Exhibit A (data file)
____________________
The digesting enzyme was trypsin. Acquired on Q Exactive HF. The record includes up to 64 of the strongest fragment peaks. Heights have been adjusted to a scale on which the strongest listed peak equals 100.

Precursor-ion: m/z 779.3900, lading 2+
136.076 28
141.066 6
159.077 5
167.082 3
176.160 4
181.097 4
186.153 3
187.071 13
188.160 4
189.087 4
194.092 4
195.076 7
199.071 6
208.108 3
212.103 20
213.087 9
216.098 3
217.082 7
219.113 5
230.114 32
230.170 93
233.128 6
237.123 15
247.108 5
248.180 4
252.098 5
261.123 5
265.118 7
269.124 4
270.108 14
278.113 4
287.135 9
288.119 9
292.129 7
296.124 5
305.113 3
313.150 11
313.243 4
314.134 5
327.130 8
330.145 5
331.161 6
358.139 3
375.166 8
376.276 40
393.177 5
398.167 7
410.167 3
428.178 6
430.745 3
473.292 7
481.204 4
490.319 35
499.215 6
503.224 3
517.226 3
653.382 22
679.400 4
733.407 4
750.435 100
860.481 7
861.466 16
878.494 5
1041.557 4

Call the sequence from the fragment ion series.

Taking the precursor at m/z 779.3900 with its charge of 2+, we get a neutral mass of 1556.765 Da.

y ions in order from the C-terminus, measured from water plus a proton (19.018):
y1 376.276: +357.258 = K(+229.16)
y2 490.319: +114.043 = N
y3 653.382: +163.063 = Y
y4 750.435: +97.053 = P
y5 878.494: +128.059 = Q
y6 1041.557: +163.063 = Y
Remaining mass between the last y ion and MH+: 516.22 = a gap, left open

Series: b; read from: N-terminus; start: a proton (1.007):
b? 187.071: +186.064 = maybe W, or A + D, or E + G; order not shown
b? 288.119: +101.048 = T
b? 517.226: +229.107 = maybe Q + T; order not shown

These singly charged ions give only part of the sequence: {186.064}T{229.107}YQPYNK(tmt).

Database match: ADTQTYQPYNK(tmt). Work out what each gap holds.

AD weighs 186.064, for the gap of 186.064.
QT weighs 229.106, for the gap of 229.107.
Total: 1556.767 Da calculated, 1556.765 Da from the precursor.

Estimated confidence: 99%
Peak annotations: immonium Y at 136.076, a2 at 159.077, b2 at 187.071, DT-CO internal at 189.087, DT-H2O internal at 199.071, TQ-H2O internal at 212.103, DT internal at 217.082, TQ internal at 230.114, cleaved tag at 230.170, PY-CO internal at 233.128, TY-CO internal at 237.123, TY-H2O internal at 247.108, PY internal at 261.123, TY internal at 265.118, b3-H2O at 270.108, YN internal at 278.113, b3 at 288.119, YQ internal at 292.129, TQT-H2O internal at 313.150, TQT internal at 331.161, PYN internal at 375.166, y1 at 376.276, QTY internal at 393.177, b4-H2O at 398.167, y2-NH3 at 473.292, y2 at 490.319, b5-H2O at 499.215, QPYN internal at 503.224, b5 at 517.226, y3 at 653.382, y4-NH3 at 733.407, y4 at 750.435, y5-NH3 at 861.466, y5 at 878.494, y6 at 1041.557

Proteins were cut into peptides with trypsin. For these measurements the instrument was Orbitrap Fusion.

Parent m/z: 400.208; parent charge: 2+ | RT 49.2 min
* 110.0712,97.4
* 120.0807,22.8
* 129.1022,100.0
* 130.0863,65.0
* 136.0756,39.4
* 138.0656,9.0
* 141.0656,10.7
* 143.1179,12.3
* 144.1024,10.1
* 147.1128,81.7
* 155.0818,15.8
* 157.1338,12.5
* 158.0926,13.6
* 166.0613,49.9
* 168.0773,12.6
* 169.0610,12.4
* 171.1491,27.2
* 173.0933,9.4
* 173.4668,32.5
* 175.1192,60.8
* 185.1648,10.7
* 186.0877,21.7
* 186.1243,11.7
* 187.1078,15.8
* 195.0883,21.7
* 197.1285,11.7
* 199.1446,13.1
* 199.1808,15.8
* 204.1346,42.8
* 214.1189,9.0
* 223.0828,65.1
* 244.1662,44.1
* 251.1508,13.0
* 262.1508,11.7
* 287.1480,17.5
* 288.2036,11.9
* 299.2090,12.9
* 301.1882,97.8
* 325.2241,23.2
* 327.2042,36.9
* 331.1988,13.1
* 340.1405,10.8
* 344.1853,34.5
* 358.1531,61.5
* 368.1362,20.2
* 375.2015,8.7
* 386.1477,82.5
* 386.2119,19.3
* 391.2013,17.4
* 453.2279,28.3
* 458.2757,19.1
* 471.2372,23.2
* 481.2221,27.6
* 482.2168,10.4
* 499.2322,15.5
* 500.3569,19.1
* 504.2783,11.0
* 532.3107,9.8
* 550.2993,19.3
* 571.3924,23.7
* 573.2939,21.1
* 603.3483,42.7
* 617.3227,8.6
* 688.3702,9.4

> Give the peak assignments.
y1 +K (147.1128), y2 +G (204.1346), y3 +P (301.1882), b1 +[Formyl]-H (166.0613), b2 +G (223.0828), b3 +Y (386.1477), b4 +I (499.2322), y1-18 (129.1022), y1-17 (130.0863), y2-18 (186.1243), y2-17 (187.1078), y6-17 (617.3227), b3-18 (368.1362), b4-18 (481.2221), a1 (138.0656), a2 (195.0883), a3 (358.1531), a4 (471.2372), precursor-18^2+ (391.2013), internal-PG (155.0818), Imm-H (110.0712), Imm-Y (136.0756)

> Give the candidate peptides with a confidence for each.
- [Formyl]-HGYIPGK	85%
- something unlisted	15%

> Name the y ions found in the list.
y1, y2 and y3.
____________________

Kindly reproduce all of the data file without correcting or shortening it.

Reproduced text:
The digesting enzyme was trypsin. Acquired on Q Exactive HF. The record includes up to 64 of the strongest fragment peaks. Heights have been adjusted to a scale on which the strongest listed peak equals 100.

Precursor-ion: m/z 779.3900, lading 2+
136.076 28
141.066 6
159.077 5
167.082 3
176.160 4
181.097 4
186.153 3
187.071 13
188.160 4
189.087 4
194.092 4
195.076 7
199.071 6
208.108 3
212.103 20
213.087 9
216.098 3
217.082 7
219.113 5
230.114 32
230.170 93
233.128 6
237.123 15
247.108 5
248.180 4
252.098 5
261.123 5
265.118 7
269.124 4
270.108 14
278.113 4
287.135 9
288.119 9
292.129 7
296.124 5
305.113 3
313.150 11
313.243 4
314.134 5
327.130 8
330.145 5
331.161 6
358.139 3
375.166 8
376.276 40
393.177 5
398.167 7
410.167 3
428.178 6
430.745 3
473.292 7
481.204 4
490.319 35
499.215 6
503.224 3
517.226 3
653.382 22
679.400 4
733.407 4
750.435 100
860.481 7
861.466 16
878.494 5
1041.557 4

Call the sequence from the fragment ion series.

Taking the precursor at m/z 779.3900 with its charge of 2+, we get a neutral mass of 1556.765 Da.

y ions in order from the C-terminus, measured from water plus a proton (19.018):
y1 376.276: +357.258 = K(+229.16)
y2 490.319: +114.043 = N
y3 653.382: +163.063 = Y
y4 750.435: +97.053 = P
y5 878.494: +128.059 = Q
y6 1041.557: +163.063 = Y
Remaining mass between the last y ion and MH+: 516.22 = a gap, left open

Series: b; read from: N-terminus; start: a proton (1.007):
b? 187.071: +186.064 = maybe W, or A + D, or E + G; order not shown
b? 288.119: +101.048 = T
b? 517.226: +229.107 = maybe Q + T; order not shown

These singly charged ions give only part of the sequence: {186.064}T{229.107}YQPYNK(tmt).

Database match: ADTQTYQPYNK(tmt). Work out what each gap holds.

AD weighs 186.064, for the gap of 186.064.
QT weighs 229.106, for the gap of 229.107.
Total: 1556.767 Da calculated, 1556.765 Da from the precursor.

Estimated confidence: 99%
Peak annotations: immonium Y at 136.076, a2 at 159.077, b2 at 187.071, DT-CO internal at 189.087, DT-H2O internal at 199.071, TQ-H2O internal at 212.103, DT internal at 217.082, TQ internal at 230.114, cleaved tag at 230.170, PY-CO internal at 233.128, TY-CO internal at 237.123, TY-H2O internal at 247.108, PY internal at 261.123, TY internal at 265.118, b3-H2O at 270.108, YN internal at 278.113, b3 at 288.119, YQ internal at 292.129, TQT-H2O internal at 313.150, TQT internal at 331.161, PYN internal at 375.166, y1 at 376.276, QTY internal at 393.177, b4-H2O at 398.167, y2-NH3 at 473.292, y2 at 490.319, b5-H2O at 499.215, QPYN internal at 503.224, b5 at 517.226, y3 at 653.382, y4-NH3 at 733.407, y4 at 750.435, y5-NH3 at 861.466, y5 at 878.494, y6 at 1041.557

Proteins were cut into peptides with trypsin. For these measurements the instrument was Orbitrap Fusion.

Parent m/z: 400.208; parent charge: 2+ | RT 49.2 min
* 110.0712,97.4
* 120.0807,22.8
* 129.1022,100.0
* 130.0863,65.0
* 136.0756,39.4
* 138.0656,9.0
* 141.0656,10.7
* 143.1179,12.3
* 144.1024,10.1
* 147.1128,81.7
* 155.0818,15.8
* 157.1338,12.5
* 158.0926,13.6
* 166.0613,49.9
* 168.0773,12.6
* 169.0610,12.4
* 171.1491,27.2
* 173.0933,9.4
* 173.4668,32.5
* 175.1192,60.8
* 185.1648,10.7
* 186.0877,21.7
* 186.1243,11.7
* 187.1078,15.8
* 195.0883,21.7
* 197.1285,11.7
* 199.1446,13.1
* 199.1808,15.8
* 204.1346,42.8
* 214.1189,9.0
* 223.0828,65.1
* 244.1662,44.1
* 251.1508,13.0
* 262.1508,11.7
* 287.1480,17.5
* 288.2036,11.9
* 299.2090,12.9
* 301.1882,97.8
* 325.2241,23.2
* 327.2042,36.9
* 331.1988,13.1
* 340.1405,10.8
* 344.1853,34.5
* 358.1531,61.5
* 368.1362,20.2
* 375.2015,8.7
* 386.1477,82.5
* 386.2119,19.3
* 391.2013,17.4
* 453.2279,28.3
* 458.2757,19.1
* 471.2372,23.2
* 481.2221,27.6
* 482.2168,10.4
* 499.2322,15.5
* 500.3569,19.1
* 504.2783,11.0
* 532.3107,9.8
* 550.2993,19.3
* 571.3924,23.7
* 573.2939,21.1
* 603.3483,42.7
* 617.3227,8.6
* 688.3702,9.4

> Give the peak assignments.
y1 +K (147.1128), y2 +G (204.1346), y3 +P (301.1882), b1 +[Formyl]-H (166.0613), b2 +G (223.0828), b3 +Y (386.1477), b4 +I (499.2322), y1-18 (129.1022), y1-17 (130.0863), y2-18 (186.1243), y2-17 (187.1078), y6-17 (617.3227), b3-18 (368.1362), b4-18 (481.2221), a1 (138.0656), a2 (195.0883), a3 (358.1531), a4 (471.2372), precursor-18^2+ (391.2013), internal-PG (155.0818), Imm-H (110.0712), Imm-Y (136.0756)

> Give the candidate peptides with a confidence for each.
- [Formyl]-HGYIPGK	85%
- something unlisted	15%

> Name the y ions found in the list.
y1, y2 and y3.